Thinking on this action of mutation brings a realisation … the research intention was to become an expert in nothing. Attempts were made to lose the agency of the author. The thesis, explained as a collaboration between a variety of places/people/things, would be freed to become the expert; an expert in itself. Words could eat themselves. Within the etymology of expert resides a trace of risk. Attempting to lose authorial agency had a risky appeal well-fitted to the Foucauldian parrhēsia that had remained raggedly attached to the research surface despite actions of deception and concealment (albeit in plain sight).[15]

  • [15] expert (adj.), late 14c., “having had experience; skillful,” from Old French expert, espert “experienced, practiced, skilled” and directly from Latin expertus (contracted from *experitus), “tried, proved, known by experience,” past participle of experiri “to try, test,” from ex “out of” (see ex-) + peritus “experienced, tested,” from PIE *per-yo-, suffixed form of root *per- (3) “to try, risk.” Online Etymology Dictionary, “Etymology, origin and meaning of expert by etymonline,” accessed 9th August 2021.

So, the inferred lack of understanding is perhaps misleading or disingenuous. It should be noted that understanding suggests a standing among and between. An among and between that is impossible to move outside of? The gathering of knowledge permits the amongst, growing out from a point amidst, and begins to build a surface … a surface of knowledge, a surface of words … an uncertain surface. A pleated surface of ‘wrong’ turns, a landscape … a langscape of shaping words and word shapes.[16] Like a Landovian hypertext this surface is forever “open-ended, expandable, and incomplete.” (Landow 2006, 113) [18’31”] It is clear that he still doesn’t understand, 

  • [16] Tim Ingold suggests that the English suffix ‘-scape’ has become etymologically muddled with the verb skopein, ‘to look’, “‘scape’, quite to the contrary, comes from Old English sceppan or skyppan, meaning ‘to shape’.” Tim Ingold, Being Alive (London: Routledge, 2011), 126.


Barad, Karen. 2014. “Diffracting Diffraction: Cutting Together-Apart.” Parallax 20, no.3: 168–187.

Barad, Karen. 2007. Meeting the Universe Halfway: Quantum Physics and the Entanglement of Matter and Meaning. Durham, N.C.: Duke University Press.

Barrett, Estelle & Bolt, Barbara, eds. 2010. Practice as Research: Approaches To Creative Arts Enquiry. London: I.B. Tauris.

Bolland, Emma. 2018. “Or In The Way We Write In A Dream. Do You See?” Corridor 8. Accessed 9th August 2021.

Burroughs, William S. “The Cut-Up Method of Brion Gysin.” UBUWEB. Accessed 10th November 2021.

de Certeau, Michel. 1988. The Practice of Everyday Life. Berkeley: University of California Press.

Deleuze, Gilles. 2006. Foucault. London: Continuum.

Deleuze, Gilles. 1998. Essays Critical and Clinical. Translated by Daniel W. Smith and Michael A. Greco. London: Verso.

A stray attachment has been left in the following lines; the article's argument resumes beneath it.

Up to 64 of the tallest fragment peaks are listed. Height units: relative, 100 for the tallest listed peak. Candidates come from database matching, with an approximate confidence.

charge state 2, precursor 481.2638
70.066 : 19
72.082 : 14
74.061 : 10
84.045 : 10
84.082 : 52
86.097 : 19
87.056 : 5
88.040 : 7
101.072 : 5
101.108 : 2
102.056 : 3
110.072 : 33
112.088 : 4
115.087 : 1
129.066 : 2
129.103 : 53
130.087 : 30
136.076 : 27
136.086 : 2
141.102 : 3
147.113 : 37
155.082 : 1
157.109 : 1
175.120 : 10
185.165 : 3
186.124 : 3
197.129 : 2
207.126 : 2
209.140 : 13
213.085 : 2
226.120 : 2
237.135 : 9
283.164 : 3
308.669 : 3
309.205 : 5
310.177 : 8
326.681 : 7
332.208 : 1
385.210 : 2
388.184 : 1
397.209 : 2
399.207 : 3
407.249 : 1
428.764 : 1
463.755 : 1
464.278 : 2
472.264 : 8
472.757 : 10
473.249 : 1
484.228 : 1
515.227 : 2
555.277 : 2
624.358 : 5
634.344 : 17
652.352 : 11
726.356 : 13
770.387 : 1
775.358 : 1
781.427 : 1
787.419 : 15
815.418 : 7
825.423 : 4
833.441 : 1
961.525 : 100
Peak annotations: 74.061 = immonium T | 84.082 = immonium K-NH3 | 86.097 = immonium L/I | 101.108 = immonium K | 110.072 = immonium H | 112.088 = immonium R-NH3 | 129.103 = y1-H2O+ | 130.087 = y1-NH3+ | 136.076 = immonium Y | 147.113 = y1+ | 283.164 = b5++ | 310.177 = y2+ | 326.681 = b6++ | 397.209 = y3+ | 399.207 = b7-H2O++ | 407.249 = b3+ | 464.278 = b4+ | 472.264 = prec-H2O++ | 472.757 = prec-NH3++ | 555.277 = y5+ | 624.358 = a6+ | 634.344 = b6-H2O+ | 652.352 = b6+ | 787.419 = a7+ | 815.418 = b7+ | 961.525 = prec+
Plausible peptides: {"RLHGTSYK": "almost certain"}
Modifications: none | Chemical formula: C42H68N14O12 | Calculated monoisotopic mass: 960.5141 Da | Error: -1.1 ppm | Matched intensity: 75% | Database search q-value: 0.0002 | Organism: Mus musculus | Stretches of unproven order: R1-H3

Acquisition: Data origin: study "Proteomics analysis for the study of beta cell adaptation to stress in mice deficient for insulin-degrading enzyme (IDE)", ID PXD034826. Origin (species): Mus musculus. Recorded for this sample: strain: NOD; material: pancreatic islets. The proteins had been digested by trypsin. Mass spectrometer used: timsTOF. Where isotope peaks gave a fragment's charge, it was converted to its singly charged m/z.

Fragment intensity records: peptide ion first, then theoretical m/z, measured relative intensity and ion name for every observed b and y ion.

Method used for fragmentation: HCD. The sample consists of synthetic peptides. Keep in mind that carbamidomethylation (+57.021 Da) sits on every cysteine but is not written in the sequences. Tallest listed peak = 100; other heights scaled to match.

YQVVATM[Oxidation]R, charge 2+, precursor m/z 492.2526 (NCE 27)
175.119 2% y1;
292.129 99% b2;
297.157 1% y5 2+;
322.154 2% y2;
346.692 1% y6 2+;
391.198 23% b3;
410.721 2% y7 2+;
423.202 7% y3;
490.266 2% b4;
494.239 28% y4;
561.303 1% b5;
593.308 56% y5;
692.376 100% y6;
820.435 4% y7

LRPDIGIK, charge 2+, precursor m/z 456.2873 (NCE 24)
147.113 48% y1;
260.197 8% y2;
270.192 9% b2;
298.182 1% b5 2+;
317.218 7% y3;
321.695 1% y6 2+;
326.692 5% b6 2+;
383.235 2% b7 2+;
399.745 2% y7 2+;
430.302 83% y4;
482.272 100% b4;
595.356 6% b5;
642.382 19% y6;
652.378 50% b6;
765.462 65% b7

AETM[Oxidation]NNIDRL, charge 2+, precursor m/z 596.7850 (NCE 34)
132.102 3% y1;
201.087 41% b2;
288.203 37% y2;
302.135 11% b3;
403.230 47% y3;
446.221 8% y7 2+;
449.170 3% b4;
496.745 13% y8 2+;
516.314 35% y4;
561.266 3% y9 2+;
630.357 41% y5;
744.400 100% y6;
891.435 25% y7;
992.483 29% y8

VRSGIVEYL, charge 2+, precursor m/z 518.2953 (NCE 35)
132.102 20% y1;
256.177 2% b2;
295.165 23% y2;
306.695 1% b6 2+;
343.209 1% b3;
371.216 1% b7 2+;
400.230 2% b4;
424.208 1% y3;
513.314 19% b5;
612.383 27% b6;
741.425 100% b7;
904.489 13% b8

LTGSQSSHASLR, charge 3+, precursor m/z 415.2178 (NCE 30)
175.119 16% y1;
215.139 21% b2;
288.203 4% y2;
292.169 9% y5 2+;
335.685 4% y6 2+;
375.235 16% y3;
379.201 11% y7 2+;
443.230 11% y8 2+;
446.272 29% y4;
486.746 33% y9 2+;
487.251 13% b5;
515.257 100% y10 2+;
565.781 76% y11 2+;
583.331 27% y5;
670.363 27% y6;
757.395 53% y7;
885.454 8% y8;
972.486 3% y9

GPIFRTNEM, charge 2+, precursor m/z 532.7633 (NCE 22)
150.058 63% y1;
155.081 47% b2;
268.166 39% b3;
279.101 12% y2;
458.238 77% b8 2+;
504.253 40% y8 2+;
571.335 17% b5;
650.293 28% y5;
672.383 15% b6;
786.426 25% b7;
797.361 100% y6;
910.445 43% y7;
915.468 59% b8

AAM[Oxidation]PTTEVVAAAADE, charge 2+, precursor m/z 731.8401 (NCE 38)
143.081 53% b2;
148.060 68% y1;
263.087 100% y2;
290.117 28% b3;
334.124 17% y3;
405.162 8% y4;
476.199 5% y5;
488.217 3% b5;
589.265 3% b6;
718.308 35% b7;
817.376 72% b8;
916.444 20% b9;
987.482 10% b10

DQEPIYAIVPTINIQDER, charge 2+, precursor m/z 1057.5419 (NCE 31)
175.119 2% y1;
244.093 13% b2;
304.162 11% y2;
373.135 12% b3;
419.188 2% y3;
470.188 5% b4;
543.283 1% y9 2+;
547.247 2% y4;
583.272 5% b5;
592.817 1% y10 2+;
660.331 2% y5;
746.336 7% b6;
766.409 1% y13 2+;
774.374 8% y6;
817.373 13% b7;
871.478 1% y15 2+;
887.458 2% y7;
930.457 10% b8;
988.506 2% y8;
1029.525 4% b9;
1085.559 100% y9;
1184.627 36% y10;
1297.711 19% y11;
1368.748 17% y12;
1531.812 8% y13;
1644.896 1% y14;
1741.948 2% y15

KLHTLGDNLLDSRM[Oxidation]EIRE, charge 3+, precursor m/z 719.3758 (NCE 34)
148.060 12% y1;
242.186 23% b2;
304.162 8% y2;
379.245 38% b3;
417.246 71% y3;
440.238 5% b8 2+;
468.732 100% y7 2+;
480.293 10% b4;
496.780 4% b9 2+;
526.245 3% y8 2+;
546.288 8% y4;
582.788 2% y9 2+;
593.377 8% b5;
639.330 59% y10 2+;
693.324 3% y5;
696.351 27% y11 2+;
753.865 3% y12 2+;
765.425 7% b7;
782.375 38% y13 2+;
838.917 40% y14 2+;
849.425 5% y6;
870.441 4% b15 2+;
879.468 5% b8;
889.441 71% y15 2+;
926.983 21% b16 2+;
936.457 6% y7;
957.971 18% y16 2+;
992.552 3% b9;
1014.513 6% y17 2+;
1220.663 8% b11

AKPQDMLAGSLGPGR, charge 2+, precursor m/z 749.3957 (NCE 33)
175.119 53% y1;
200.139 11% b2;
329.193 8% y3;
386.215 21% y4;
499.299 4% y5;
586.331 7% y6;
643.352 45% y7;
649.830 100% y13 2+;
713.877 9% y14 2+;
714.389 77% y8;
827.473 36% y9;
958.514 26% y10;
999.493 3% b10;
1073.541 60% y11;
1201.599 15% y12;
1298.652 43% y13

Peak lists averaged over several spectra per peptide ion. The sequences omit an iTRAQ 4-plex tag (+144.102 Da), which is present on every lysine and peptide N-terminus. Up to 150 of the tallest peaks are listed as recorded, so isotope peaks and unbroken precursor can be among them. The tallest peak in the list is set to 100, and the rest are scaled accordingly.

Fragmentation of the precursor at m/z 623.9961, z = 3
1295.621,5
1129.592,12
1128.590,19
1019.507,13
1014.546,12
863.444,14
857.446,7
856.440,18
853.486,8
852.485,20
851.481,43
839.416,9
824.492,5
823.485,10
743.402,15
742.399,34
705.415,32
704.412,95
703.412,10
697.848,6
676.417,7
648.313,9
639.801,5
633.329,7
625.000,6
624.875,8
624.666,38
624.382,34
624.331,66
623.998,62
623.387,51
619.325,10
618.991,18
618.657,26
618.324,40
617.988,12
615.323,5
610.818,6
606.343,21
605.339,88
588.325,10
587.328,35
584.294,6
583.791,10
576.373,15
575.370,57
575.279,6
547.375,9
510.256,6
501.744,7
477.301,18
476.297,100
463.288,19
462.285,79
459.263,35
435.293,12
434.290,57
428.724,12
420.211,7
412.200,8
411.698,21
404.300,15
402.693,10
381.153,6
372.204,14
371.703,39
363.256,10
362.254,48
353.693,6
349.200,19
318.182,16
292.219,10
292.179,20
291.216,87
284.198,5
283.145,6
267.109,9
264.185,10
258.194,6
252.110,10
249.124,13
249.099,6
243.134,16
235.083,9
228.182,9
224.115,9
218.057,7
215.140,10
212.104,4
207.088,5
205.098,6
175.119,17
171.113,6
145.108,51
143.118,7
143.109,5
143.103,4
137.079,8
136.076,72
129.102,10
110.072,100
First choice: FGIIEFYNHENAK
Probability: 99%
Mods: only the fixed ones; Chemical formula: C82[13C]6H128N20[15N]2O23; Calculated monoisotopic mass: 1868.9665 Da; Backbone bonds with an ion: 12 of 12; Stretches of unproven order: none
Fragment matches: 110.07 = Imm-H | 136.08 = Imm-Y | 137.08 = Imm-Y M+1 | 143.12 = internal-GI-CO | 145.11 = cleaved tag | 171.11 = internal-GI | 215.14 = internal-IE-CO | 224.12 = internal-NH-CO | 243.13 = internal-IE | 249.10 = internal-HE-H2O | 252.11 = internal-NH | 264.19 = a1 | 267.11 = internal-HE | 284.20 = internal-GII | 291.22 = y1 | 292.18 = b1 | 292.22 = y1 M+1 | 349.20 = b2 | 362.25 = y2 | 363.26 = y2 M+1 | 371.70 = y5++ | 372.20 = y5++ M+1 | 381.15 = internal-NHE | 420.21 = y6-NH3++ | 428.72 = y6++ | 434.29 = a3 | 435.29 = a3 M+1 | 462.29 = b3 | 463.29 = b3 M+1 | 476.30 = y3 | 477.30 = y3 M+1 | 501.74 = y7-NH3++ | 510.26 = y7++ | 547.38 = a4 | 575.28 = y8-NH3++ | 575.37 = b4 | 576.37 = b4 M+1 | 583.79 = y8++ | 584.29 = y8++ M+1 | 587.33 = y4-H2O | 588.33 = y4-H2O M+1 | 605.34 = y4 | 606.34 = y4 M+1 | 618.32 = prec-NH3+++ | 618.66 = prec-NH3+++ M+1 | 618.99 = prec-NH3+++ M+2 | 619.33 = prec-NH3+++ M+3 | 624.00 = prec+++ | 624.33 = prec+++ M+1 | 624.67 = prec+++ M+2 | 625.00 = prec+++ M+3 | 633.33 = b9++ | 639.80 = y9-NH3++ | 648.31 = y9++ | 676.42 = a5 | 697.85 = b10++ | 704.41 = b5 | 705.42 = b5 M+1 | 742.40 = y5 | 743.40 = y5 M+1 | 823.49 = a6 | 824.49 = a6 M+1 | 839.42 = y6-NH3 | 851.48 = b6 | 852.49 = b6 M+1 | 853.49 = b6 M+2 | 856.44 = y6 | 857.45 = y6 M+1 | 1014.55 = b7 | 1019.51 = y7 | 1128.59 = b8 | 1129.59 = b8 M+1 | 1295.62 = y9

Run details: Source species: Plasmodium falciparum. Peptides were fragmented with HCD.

Deleuze, Gilles. 1990. The Logic of Sense. Translated by Mark Lester. New York: Columbia University Press.

Deleuze, Gilles and Guattari, Félix. 2012. A Thousand Plateaus: Capitalism and Schizophrenia. Translated by Brian Massumi. London: Continuum.

Dillon, Brian. 2013 “Style & Substance: On teaching criticism and ‘art writing’.” frieze.

Foucault, Michel. 2011. The Courage of Truth. Translated by Graham Burchell. Basingstoke: Palgrave Macmillan.

Fusco, Maria. 2008. “Report: Contemporary Art Writing and it’s environs MAP #15 (Autumn 2008) | MAP Magazine.” MAP Magazine. Accessed 14th June 2017.

Fusco, Maria. 2011. “11 Statements Around Art Writing / Writing / Maria Fusco.” Accessed 12th November 2021.

Golding, Johnny. Doing Theory. Accessed 29th July 2021.

Haseman, Brad. 2006. “A Manifesto for Performative Research.” Media International Australia incorporating Culture and Policy 118, no. 1 (2006): 98–106.

Heaney, Seamus. 1990. “Digging,” in New Selected Poems, 1966–1978. London: Faber & Faber.

Ingold, Tim. 2011. Being Alive. London: Routledge.

Landow, George P. 2006. Hypertext 3.0: Critical Theory and New Media in an Era of Globalization. Baltimore: The John Hopkins University Press.

Love, Kate. 2009. “An Exploration of Affect as a Methodology for Examining Experience and Writing as a Practice in the Context of Fine Art.” PhD diss. Central Saint Martins.

Macfarlane, Robert. 2015. Landmarks. London: Hamish Hamilton.

Millar, John Douglas. 2011. “Art/Writing.” Art Monthly (349).

Richardson, Laurel. 1994. “Writing: a Method of Inquiry”. In Handbook of Qualitative Research, eds. N. Denzin & Y. Lincoln. Thousand Oaks: Sage.


Stuart Mugridge

Stuart Mugridge is an independent artist-researcher and word meddler living in Norfolk, England. His work frequently deals with themes of landscape and language. Stuart gained a PhD from Birmingham City University (2018) for his thesis entitled -becoming-#langscape-[fold here] intra-rupting landscape, language, and the creative act. Stuart’s artist’s books are held in public and private collections worldwide.